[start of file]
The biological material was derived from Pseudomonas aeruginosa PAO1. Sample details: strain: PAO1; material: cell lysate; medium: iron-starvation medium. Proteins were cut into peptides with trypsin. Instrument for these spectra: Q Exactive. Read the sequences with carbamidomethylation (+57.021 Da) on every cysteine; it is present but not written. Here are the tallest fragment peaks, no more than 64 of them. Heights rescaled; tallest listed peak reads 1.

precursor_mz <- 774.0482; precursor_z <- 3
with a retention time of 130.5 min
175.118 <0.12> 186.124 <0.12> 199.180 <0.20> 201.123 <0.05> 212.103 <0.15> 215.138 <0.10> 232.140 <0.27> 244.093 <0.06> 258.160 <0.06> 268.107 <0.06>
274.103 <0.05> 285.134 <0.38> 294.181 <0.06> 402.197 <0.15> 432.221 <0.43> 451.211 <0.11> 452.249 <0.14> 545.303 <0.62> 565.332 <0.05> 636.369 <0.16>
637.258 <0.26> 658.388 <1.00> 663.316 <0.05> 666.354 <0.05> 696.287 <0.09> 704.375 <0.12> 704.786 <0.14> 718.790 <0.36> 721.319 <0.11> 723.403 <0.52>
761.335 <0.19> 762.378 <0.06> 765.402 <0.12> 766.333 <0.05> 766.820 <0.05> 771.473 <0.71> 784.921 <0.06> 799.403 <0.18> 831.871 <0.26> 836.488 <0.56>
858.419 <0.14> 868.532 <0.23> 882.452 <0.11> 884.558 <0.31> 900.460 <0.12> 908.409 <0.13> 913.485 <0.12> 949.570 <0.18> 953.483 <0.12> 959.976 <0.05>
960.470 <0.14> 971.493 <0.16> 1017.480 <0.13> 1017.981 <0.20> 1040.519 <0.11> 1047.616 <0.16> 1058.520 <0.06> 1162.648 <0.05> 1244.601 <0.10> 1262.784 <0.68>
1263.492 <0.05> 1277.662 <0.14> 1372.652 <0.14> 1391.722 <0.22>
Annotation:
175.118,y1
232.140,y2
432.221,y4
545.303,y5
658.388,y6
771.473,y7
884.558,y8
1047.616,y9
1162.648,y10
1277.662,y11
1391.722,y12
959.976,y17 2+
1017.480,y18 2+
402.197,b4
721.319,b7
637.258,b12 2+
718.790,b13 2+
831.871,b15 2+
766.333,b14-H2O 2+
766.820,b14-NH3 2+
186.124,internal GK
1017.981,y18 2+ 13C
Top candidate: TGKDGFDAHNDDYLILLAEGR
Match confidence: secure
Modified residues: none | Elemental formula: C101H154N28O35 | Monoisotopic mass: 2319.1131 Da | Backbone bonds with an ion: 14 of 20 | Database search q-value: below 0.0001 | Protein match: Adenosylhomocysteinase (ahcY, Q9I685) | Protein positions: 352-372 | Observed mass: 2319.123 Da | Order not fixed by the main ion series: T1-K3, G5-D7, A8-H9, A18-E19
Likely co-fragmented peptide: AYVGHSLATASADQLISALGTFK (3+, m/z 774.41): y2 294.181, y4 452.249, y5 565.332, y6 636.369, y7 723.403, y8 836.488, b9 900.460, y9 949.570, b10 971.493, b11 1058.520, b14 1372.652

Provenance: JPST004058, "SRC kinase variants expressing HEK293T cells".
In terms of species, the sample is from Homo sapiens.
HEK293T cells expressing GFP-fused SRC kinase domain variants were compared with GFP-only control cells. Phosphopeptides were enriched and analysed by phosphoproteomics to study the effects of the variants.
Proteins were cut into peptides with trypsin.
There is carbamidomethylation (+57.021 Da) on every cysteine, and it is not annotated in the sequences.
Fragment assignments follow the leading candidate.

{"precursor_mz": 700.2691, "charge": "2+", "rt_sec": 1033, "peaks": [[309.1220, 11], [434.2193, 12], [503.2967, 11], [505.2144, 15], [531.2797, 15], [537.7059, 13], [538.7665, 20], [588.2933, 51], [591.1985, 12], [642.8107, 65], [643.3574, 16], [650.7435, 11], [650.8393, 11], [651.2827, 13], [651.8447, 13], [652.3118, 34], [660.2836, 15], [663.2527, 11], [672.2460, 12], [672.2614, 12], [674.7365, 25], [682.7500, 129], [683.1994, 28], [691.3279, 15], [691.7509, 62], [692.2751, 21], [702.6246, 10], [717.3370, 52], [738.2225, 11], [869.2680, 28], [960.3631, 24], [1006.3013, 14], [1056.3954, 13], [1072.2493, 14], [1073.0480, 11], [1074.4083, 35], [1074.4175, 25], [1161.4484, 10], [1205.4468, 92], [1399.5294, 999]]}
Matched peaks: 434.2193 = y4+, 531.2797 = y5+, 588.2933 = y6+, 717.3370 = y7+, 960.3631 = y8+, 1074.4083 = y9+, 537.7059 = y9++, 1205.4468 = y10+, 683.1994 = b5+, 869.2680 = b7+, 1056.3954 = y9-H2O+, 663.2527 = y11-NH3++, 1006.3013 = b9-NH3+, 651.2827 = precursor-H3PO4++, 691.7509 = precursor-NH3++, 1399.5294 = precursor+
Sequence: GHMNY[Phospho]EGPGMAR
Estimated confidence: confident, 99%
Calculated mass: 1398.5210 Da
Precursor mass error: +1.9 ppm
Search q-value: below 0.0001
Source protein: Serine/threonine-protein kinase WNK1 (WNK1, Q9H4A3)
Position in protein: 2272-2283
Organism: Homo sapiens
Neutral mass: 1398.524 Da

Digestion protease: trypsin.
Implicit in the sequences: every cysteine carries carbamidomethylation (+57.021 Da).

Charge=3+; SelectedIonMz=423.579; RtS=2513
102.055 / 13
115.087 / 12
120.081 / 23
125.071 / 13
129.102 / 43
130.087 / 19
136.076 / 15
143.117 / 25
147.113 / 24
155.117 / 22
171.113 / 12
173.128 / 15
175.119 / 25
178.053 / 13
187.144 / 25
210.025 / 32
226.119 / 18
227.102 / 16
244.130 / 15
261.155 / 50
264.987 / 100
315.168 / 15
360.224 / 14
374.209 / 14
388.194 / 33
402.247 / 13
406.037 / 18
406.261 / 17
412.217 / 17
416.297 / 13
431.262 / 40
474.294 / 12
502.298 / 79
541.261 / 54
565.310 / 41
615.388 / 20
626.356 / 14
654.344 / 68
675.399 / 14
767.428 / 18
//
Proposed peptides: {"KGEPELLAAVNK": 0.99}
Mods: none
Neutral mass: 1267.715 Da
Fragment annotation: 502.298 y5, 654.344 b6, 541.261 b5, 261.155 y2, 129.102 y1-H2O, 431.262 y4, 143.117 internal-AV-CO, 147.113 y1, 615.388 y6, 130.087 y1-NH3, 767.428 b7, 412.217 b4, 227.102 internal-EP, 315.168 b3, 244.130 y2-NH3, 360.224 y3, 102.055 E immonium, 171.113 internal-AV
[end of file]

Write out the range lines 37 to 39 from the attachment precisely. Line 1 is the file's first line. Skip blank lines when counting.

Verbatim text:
Likely co-fragmented peptide: AYVGHSLATASADQLISALGTFK (3+, m/z 774.41): y2 294.181, y4 452.249, y5 565.332, y6 636.369, y7 723.403, y8 836.488, b9 900.460, y9 949.570, b10 971.493, b11 1058.520, b14 1372.652

Provenance: JPST004058, "SRC kinase variants expressing HEK293T cells".
In terms of species, the sample is from Homo sapiens.